Why is network anatomy so important to characterize? Because structure always affects function.

– Steven H. Strogatz

Networks that seek commercial success must develop and maintain the ability not only to change in the face of highly competitive environments, they must also be able to adapt in ways that influence that environment.

– Robert Rycroft

“Everyday inventors don’t let themselves be limited like the rest of us do. They open their minds to the possibilities.”

– Rini Paiva, US National Inventors Hall of Fame

Yet the secret of evolution is the continual emergence of complexity. Simplicity brings a spareness, a grit; it cuts the fat. Yet complexity makes organisms like us possible in the first place.

– W. Brian Arthur

Natural selection may explain the survival of the fittest, but it can not explain the arrival of the fittest.

– Hugo De Vries

For HW:
  • HW’s profit potential will be greater when
    • Direct network effects are larger;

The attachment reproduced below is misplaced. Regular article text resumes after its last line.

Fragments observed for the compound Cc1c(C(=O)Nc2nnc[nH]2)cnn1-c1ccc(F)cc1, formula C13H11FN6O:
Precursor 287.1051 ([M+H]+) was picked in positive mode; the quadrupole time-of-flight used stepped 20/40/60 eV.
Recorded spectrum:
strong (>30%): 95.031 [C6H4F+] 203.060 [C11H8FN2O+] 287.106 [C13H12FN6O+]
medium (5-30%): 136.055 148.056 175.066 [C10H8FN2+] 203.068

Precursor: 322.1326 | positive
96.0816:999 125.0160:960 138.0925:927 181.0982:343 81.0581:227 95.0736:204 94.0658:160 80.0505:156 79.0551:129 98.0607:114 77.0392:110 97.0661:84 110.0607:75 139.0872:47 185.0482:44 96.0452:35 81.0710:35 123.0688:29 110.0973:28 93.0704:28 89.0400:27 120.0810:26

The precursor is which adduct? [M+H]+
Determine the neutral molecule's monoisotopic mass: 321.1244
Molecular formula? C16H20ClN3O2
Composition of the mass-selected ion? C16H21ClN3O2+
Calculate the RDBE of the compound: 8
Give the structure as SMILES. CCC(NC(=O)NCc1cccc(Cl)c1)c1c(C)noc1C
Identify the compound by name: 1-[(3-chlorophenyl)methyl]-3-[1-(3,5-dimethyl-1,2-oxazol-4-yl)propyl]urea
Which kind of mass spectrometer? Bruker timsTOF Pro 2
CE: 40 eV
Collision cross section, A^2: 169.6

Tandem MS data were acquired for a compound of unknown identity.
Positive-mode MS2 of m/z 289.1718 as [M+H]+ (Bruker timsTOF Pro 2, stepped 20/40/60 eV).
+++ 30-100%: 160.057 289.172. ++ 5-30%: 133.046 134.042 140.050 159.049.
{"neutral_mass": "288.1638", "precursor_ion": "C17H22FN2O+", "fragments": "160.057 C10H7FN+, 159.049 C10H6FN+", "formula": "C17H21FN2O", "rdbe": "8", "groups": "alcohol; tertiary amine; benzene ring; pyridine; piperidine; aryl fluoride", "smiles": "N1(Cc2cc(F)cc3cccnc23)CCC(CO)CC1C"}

• Indirect network effects are larger and more content is available for the new system early on;
  • When network effects are weak, HW prefers a slower pace of adoption;
  • When network effects are strong, HW prefers a faster pace of adoption, but not too fast;
  • When both direct network effects and indirect network effects are weak, the new system will not be profitable for HW unless or until there is both enough users and enough content; and
  • When either direct network effects or indirect network effects are strong, the new system will not be profitable for HW unless or until there is either enough users or enough content.
For SW:
  • SW’s profit potential will be lower as users and content start to move from the old (established) system to the new one until some threshold level of users have adopted the new system;
  • SW will initially be more reluctant to provide content for the new system when network effects are larger
  • SW will prefer a slower pace of adoption when
    • The old system is relatively profitable.  This will be the case when
      • Network effects are stronger, and/or
      • There is a high degree of content complementarity (later content enhances the value of earlier content);
    • There are large fixed costs SW must incur to transition from the old system to the new one;
    • There are large fixed costs associated with serving multiple (i.e., both old and new) markets.